In FIG. 5 is an alternate construction of a diffuser-deflector 142 in which a disc portion 144 is generally flat and a stem portion 146 is generally tubular and has a plurality of apertures 148 which preferably are directed away from the disc 144 and when mounted directs the spray toward the bag.
The bag is assembled with all seams sealed. A number of conduits are provided in each bag, the number and position determined by the size of the bag and pet to be treated. The slide fastener 16 and collar are opened for placing the pet in the bag. The slide fastener is closed and the ties around the neck and paws are drawn to make a bag a substantially closed, impervious envelope around the pet. The spray container 30 is brought to a selected conduit 34 and the nozzle 32 is made a tight fit into the entryway of the conduit.
The spray in the container is now released to flow through the conduit to and from the outlets in and around the diffuser-deflector plug. The spray vapor enters the bag but direct contact with the skin of the pet is prevented by the diffuser. Droplets or a heavy spray concentration is absorbed by the sponge or blotter 40 for slow release into the permeated atmosphere surrounding the pet. The small openings for the entrance of the spray into the bag in each of the conduits provide pressure vents and prevent any undue ballooning of the bag when and as other conduits are used to conduct the spray to the pet.
This bag provides a means for safely killing the fleas and like vermin on the pet without a heavy concentration of spray on the skin of the pet. The spray can be safely induced into the fur of the pet without a direct application of spray. Whether the diffuser of FIGS. 4 or 5 is affixed in the ends of the several conduits or a sponge or blotter 40 is used therewith, a direct spray to the skin is prevented.
The slide fastener 16 may be the plastic channel closure device used on many plastic bags and envelopes. A zipper using metal or plastic toothed members may also be used. A flat at the neck tie and end of the slide closure may be used to provide a seal of this joining opening. Whether a plastic sheet or impregnated fabric is utilized is merely a matter of choice. The tie around the neck and paws of the pet may be a shoelace-type of material or may be Velcro (TM) type fastener. The seaming of the bag may be by heat sealing, cement, stitching or a combination thereof. There are many known conventional means of fastening sheet material to provide impervious seams. Many such seams are formed in the manufacture of rainwear and the selection of the method must also take in economics, material, etc.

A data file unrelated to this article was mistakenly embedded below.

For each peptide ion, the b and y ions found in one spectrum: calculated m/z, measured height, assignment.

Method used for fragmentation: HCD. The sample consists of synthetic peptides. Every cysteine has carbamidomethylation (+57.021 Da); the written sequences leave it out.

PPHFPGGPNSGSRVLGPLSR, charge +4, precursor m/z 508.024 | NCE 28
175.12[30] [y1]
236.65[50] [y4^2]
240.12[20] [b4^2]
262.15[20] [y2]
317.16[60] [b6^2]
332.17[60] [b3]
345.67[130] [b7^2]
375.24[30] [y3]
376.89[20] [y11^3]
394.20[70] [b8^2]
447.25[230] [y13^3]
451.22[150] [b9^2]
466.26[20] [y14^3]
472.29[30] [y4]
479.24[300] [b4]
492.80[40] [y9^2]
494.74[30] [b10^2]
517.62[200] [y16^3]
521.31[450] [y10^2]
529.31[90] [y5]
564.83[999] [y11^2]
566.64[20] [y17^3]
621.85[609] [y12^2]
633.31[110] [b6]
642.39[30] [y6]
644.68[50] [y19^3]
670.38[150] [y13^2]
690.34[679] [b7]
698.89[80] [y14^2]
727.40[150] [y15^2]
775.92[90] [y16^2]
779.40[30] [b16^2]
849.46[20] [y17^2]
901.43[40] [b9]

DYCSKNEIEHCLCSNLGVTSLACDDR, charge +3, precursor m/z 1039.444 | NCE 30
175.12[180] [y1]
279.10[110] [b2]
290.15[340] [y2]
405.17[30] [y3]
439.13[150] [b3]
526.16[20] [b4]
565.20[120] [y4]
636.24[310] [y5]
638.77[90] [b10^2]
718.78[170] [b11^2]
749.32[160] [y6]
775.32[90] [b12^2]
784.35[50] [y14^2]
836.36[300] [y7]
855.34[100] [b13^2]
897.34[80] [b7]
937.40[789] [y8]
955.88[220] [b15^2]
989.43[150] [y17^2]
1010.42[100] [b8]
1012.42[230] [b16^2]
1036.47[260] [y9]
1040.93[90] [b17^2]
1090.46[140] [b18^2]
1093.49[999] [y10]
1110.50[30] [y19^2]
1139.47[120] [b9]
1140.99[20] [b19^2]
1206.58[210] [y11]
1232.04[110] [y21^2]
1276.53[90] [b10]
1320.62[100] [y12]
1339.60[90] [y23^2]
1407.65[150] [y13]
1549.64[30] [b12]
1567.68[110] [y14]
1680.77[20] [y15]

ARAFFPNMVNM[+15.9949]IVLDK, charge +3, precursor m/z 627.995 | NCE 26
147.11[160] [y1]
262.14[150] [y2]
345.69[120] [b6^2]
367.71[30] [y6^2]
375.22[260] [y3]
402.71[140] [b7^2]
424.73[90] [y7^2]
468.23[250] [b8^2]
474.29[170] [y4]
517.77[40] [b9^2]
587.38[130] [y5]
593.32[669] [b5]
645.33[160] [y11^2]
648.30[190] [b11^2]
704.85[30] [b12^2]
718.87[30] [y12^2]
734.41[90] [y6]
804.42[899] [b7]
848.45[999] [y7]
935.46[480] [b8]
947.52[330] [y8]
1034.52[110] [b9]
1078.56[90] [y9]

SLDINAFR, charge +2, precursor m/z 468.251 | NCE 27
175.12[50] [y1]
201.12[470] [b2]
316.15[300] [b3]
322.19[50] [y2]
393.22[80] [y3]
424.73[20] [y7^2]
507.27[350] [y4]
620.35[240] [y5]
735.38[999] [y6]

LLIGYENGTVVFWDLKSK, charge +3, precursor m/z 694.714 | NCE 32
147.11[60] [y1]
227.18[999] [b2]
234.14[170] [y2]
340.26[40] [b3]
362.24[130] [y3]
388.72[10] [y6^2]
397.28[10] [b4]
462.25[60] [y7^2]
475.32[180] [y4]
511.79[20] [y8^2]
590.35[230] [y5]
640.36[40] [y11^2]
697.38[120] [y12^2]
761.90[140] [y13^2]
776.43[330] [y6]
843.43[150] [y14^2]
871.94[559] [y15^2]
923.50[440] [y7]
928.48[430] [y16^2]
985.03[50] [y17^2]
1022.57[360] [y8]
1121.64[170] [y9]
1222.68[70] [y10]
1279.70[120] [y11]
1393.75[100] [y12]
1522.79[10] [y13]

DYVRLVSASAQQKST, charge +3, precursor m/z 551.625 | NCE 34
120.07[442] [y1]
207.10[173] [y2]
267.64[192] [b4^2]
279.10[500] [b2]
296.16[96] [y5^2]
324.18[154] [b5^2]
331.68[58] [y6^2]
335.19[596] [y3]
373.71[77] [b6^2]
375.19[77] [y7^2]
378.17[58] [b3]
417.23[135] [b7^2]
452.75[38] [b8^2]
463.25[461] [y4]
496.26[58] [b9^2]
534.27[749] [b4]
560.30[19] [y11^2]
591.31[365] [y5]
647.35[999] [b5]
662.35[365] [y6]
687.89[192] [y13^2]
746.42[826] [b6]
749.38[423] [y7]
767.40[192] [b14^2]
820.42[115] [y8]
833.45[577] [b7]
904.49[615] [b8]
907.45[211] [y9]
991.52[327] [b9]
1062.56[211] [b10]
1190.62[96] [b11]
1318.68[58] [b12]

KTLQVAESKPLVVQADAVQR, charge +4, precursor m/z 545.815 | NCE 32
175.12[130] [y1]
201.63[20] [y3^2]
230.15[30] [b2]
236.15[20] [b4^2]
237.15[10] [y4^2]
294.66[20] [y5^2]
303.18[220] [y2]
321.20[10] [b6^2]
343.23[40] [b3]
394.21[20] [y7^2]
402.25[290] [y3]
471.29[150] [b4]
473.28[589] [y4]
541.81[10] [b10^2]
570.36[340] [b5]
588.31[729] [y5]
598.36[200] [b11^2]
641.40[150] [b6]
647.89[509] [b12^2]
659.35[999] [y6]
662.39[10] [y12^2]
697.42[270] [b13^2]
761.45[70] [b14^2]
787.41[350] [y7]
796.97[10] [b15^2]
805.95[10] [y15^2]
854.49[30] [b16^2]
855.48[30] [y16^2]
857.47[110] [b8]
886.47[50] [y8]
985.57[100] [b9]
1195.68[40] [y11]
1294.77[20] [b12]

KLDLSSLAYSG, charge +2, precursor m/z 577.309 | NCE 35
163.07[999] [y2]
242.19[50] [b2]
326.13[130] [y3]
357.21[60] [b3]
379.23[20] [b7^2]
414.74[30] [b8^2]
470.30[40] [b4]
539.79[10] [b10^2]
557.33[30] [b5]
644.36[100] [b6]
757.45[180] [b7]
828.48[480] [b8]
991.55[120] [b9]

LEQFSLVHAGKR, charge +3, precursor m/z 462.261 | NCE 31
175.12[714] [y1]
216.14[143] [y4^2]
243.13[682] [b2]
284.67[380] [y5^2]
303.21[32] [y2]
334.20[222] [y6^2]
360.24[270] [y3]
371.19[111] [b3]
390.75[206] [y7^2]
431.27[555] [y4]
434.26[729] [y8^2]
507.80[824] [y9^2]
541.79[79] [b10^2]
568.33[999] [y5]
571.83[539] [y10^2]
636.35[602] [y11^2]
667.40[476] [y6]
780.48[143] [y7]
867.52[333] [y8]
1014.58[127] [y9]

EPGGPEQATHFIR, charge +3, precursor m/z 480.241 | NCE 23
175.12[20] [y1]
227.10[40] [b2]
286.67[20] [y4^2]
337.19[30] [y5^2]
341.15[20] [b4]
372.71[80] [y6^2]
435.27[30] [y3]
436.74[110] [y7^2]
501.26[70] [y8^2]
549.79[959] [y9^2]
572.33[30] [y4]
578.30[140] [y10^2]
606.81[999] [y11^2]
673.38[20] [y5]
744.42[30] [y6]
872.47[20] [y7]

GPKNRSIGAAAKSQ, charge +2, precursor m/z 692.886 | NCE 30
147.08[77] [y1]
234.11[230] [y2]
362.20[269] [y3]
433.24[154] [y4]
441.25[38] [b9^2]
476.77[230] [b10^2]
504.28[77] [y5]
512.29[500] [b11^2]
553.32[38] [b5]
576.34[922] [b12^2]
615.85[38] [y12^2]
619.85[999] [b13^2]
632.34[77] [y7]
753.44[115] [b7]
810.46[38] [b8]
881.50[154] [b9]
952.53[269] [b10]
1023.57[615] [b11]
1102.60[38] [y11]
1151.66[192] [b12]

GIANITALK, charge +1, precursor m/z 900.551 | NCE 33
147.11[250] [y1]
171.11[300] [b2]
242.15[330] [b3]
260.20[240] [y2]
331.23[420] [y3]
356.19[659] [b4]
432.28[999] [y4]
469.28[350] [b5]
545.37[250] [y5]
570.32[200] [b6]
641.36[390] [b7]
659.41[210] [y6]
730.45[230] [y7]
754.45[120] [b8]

The stem of the closure disc-diffuser in FIGS. 4 and 5 has been shown as providing the outlets for the spray but it is also to be noted that the stem may be made solid or tubular with no holes and that the outlet holes for the spray may be formed on the inner end of the conduit 34.
Terms such as "up", "down", "bottom", "top", "front", "back", "in", "out" and the like are applicable to the embodiment shown and described in conjunction with the drawing. These terms are merely for the purposes of description and do not necessarily apply to the position in which the bag and the spray conduits therein may be constructed or used.
While a particular embodiment of the bag for pets with access openings for spray applications have been shown and described it is to be understood that modifications may be made within the scope of the accompanying claims and protection is sought to the broadest extent the prior art allows.